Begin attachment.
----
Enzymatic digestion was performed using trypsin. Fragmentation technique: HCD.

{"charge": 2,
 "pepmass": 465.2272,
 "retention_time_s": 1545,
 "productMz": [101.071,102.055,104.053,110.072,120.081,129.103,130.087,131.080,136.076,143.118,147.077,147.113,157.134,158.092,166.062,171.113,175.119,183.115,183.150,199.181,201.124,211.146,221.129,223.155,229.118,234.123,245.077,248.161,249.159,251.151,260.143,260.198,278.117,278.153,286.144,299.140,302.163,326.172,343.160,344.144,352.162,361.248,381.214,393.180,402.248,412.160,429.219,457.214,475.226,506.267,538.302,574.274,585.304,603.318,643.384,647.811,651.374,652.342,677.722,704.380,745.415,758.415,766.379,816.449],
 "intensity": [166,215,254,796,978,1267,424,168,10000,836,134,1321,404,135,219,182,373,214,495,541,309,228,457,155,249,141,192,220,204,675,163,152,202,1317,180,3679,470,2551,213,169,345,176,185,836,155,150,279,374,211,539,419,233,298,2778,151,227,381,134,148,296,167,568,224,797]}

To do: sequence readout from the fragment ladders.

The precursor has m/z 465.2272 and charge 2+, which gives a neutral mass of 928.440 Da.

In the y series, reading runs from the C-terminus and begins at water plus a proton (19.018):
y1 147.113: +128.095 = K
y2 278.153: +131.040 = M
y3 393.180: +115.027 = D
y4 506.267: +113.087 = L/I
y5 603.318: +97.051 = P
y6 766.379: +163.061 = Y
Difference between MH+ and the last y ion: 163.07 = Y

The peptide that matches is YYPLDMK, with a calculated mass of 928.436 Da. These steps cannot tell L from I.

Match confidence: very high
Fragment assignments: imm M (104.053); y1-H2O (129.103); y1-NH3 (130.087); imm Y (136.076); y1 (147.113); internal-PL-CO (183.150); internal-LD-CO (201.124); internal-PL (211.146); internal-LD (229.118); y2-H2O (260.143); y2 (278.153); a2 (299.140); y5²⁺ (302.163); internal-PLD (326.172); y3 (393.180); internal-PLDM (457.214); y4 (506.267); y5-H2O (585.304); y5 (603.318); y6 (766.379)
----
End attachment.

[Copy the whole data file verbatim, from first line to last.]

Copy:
Enzymatic digestion was performed using trypsin. Fragmentation technique: HCD.

{"charge": 2,
 "pepmass": 465.2272,
 "retention_time_s": 1545,
 "productMz": [101.071,102.055,104.053,110.072,120.081,129.103,130.087,131.080,136.076,143.118,147.077,147.113,157.134,158.092,166.062,171.113,175.119,183.115,183.150,199.181,201.124,211.146,221.129,223.155,229.118,234.123,245.077,248.161,249.159,251.151,260.143,260.198,278.117,278.153,286.144,299.140,302.163,326.172,343.160,344.144,352.162,361.248,381.214,393.180,402.248,412.160,429.219,457.214,475.226,506.267,538.302,574.274,585.304,603.318,643.384,647.811,651.374,652.342,677.722,704.380,745.415,758.415,766.379,816.449],
 "intensity": [166,215,254,796,978,1267,424,168,10000,836,134,1321,404,135,219,182,373,214,495,541,309,228,457,155,249,141,192,220,204,675,163,152,202,1317,180,3679,470,2551,213,169,345,176,185,836,155,150,279,374,211,539,419,233,298,2778,151,227,381,134,148,296,167,568,224,797]}

To do: sequence readout from the fragment ladders.

The precursor has m/z 465.2272 and charge 2+, which gives a neutral mass of 928.440 Da.

In the y series, reading runs from the C-terminus and begins at water plus a proton (19.018):
y1 147.113: +128.095 = K
y2 278.153: +131.040 = M
y3 393.180: +115.027 = D
y4 506.267: +113.087 = L/I
y5 603.318: +97.051 = P
y6 766.379: +163.061 = Y
Difference between MH+ and the last y ion: 163.07 = Y

The peptide that matches is YYPLDMK, with a calculated mass of 928.436 Da. These steps cannot tell L from I.

Match confidence: very high
Fragment assignments: imm M (104.053); y1-H2O (129.103); y1-NH3 (130.087); imm Y (136.076); y1 (147.113); internal-PL-CO (183.150); internal-LD-CO (201.124); internal-PL (211.146); internal-LD (229.118); y2-H2O (260.143); y2 (278.153); a2 (299.140); y5²⁺ (302.163); internal-PLD (326.172); y3 (393.180); internal-PLDM (457.214); y4 (506.267); y5-H2O (585.304); y5 (603.318); y6 (766.379)